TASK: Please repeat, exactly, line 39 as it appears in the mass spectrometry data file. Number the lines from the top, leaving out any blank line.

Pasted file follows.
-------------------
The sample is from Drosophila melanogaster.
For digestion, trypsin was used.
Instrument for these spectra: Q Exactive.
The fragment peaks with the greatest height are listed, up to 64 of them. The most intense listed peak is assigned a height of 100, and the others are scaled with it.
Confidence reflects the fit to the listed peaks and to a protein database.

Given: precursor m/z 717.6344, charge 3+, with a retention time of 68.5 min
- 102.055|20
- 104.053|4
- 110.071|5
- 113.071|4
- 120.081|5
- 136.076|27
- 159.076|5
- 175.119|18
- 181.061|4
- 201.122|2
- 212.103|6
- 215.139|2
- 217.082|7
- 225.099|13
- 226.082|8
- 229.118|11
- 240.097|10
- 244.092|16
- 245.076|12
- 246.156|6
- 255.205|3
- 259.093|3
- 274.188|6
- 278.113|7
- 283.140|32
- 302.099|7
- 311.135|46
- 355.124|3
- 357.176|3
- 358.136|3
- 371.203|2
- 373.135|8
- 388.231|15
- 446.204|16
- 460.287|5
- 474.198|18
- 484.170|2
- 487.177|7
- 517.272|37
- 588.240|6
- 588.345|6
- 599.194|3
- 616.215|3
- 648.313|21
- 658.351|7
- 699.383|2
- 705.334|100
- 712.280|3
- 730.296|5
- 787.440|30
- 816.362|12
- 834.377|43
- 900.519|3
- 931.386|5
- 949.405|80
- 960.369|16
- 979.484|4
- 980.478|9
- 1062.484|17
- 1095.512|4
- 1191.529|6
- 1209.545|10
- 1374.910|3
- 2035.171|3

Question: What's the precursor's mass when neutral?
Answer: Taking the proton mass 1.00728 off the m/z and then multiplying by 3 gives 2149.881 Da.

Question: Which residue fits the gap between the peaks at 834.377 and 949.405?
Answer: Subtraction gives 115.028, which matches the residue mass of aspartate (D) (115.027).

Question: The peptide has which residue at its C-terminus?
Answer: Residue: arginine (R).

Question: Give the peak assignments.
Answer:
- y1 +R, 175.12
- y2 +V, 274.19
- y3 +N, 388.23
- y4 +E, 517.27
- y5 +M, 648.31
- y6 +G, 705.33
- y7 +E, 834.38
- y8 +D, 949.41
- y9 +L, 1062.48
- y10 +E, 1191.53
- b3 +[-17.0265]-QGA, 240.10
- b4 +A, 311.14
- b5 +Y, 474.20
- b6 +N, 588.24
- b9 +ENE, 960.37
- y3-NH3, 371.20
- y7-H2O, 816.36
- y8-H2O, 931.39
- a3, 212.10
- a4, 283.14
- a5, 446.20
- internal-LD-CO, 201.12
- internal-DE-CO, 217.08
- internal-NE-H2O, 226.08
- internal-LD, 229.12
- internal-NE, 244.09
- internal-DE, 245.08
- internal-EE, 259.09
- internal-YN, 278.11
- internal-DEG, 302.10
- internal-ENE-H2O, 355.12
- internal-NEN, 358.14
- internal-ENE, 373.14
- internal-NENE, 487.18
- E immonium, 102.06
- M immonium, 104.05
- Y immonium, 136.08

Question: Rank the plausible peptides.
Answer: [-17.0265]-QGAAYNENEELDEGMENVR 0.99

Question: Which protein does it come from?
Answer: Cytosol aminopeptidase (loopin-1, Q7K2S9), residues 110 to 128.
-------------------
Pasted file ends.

- 388.231|15